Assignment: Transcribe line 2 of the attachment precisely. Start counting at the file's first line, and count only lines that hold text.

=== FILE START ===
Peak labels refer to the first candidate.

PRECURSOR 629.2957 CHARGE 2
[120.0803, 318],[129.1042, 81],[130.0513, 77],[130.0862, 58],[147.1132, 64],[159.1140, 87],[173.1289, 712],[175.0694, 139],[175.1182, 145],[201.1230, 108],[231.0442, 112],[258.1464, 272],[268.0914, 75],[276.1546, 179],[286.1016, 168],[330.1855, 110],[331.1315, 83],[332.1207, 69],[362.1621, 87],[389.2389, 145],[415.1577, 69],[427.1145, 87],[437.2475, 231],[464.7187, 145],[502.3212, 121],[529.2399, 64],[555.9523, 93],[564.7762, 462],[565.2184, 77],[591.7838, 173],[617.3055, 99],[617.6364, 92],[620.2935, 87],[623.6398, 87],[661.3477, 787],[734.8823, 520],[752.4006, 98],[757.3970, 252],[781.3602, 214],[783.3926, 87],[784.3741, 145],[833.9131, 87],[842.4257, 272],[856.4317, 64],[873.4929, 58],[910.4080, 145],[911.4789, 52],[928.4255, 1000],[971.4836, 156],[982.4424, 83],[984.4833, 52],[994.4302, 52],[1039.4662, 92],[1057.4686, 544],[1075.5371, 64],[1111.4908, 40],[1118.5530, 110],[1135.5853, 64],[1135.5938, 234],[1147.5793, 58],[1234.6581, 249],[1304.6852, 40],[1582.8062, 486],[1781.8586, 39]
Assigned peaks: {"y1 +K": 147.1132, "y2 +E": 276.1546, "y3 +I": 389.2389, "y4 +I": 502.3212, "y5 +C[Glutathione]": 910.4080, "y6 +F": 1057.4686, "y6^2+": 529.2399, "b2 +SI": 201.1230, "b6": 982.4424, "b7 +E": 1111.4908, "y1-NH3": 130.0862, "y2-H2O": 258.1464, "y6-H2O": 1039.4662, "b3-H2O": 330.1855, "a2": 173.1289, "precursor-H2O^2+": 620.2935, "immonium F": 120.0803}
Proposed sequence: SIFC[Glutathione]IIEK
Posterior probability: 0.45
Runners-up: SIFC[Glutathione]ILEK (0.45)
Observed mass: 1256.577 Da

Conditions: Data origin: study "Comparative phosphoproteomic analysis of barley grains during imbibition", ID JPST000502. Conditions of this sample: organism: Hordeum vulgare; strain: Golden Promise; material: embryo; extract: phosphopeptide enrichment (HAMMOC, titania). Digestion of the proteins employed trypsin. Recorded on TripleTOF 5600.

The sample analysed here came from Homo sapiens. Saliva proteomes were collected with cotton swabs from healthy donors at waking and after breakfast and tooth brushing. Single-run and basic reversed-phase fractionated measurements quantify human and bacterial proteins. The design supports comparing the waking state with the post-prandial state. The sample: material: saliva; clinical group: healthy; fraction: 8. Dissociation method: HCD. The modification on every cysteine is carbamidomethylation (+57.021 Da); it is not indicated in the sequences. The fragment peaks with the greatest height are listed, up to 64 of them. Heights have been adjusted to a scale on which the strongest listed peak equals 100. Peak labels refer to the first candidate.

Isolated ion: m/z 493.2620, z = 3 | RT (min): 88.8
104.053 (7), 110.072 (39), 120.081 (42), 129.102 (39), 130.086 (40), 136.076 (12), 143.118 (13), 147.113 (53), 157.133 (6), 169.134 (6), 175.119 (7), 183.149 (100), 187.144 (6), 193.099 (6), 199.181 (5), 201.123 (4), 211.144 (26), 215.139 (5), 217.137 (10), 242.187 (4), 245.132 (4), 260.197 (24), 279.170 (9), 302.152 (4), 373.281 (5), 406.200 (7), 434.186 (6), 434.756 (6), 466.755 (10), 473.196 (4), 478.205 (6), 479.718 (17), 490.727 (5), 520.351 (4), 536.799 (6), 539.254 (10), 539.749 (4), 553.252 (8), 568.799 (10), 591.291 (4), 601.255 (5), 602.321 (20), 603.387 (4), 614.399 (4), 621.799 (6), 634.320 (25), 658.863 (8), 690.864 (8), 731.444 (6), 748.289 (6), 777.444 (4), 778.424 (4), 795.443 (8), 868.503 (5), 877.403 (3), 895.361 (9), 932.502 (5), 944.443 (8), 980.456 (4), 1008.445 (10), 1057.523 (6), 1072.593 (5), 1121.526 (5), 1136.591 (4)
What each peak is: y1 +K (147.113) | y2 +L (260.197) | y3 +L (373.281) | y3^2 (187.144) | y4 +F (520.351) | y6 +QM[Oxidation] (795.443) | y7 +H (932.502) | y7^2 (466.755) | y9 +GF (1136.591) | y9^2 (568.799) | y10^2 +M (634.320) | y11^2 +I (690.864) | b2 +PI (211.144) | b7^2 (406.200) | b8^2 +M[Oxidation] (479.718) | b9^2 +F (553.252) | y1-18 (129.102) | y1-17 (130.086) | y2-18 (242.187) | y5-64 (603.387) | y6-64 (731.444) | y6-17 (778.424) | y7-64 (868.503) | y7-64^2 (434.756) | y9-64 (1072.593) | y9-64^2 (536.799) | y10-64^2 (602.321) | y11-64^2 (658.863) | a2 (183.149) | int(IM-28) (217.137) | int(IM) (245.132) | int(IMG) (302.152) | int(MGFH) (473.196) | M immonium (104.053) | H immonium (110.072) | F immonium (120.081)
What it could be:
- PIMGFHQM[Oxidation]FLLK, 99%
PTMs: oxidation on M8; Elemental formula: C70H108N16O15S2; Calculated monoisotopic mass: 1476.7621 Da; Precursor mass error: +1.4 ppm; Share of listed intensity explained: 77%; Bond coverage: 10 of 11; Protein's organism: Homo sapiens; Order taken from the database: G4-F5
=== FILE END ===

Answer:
PRECURSOR 629.2957 CHARGE 2